|Table 1 — Percentage distribution of labor force by industrial sector in selected countries, 1910-1962|
|a. Agriculture includes forestry and fishing.|
|b. Industry includes manufacturing, mining, construction, gas, electricity, and water .|
|c. Service includes trade, banking and finance, transport and communication, and all other services (including government).|
|Sources.1910-1950 data from Kuznets 1957, appendix, table 4; 1962 data from Organization for Economic Cooperation and Development 1963.|
|Table 2 — Percentage distribution of total employment by occupational classification in the United States, 1900-1963|
|* Includes farmers and farm laborers.|
|Sources: for 1900-1950, U.S. Bureau of the Census 1960; for 1963, U.S. President 1964.|
in labor productivity in manufacturing than in the trade and service sectors.
Another change in the pattern of employment involves a gradual shift to white-collar occupations. This change has been particularly notable in the United States, as indicated in Table 2.
Other changes in the composition of employment can be mentioned only in passing; for example, the decline in the importance of self-employment, the rise in the participation of women in the non-agricultural labor force, an upward trend in the age at which children leave school and enter the labor force, and earlier retirement for older workers [see LABOR FORCE]. These trends are expected to continue into the future.
The historical record. During the decade from the mid-1950s to the mid-1960s, unemployment in western Europe was at a lower level than in any earlier peacetime decade in this century. Data on unemployment for selected countries since 1913 are presented in Table 3. By the standards of recent experience, unemployment was high even in the 1920s in a number of countries, notably Germany and the United Kingdom. The catastrophe of the great depression is suggested by the soaring unemployment rates during the 1930s. In the worst year of the depression, a sixth of the German labor force was unemployed, an eighth of the British, virtually a fifth of the Canadian, and as much as a quarter of the American.
The record of the 1950s and 1960s provides a highly encouraging contrast. Since the mid-1950s unemployment rates in western Europe have generally been below 4 per cent, and since 1960 they have typically been below 3 per cent. In contrast, unemployment in the United States, which in the first postwar decade tended to run at a rate of 4 per cent or less except during brief cyclical recessions, failed to fall below 5 per cent in any year after 1957 (through 1964).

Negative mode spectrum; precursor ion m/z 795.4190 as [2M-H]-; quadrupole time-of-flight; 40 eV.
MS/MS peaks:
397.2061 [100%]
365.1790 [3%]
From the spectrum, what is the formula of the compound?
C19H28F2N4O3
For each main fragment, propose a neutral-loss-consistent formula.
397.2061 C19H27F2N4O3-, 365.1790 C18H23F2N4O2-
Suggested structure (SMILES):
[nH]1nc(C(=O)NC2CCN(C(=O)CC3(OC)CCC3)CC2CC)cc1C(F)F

This is not to say that European countries have
|Table 3 - Unemployment rates in selected countries, 1913–1962° (per cent of the labor force)|
|a. The unemployment rates shown for the various countries do not all reflect precisely the same coverage and definitions, although some limited standardization has been applied to the figures. Thus, the figures shown here do not agree completely with those in Table 4, where, for a more limited period, complete comparability with American definitions and coverage has been attempted.|
|b. Not available.|
|Sources: For all countries except United States, 1913-1960 from Maddison 1964, table E-l; 1961-1962 adapted from Organization for Economic Cooperation and Development 1963; for United States, 1913-1960 from Lebergott 1964, p. 512; for 1961-1962, from U.S. President 1964, p. 195.|
|Year||France||Germany (later F.R.G.)||Italy||Sweden||United Kingdom||Canada||United States|
not had pockets of serious unemployment with which to deal. Various countries continue to have their depressed regions—the Italian Mezzogiorno and Northern Ireland, for example—and differentially high unemployment rates may exist in particular countries for teen-agers, the older age groups, or the least skilled.
The relatively high unemployment that persisted in the United States after the mid-1950s gave rise to a vigorous debate as to its causes and appropriate cures (Ross 1964). On the one hand have been those who argued that the high level of unemployment reflected primarily a deficiency of aggregate demand. The argument has run that a higher and more rapidly rising level of total demand, supported by appropriate monetary-fiscal policies, could increase employment to the point where unemployment would again be brought down to a rate of 4 per cent or less.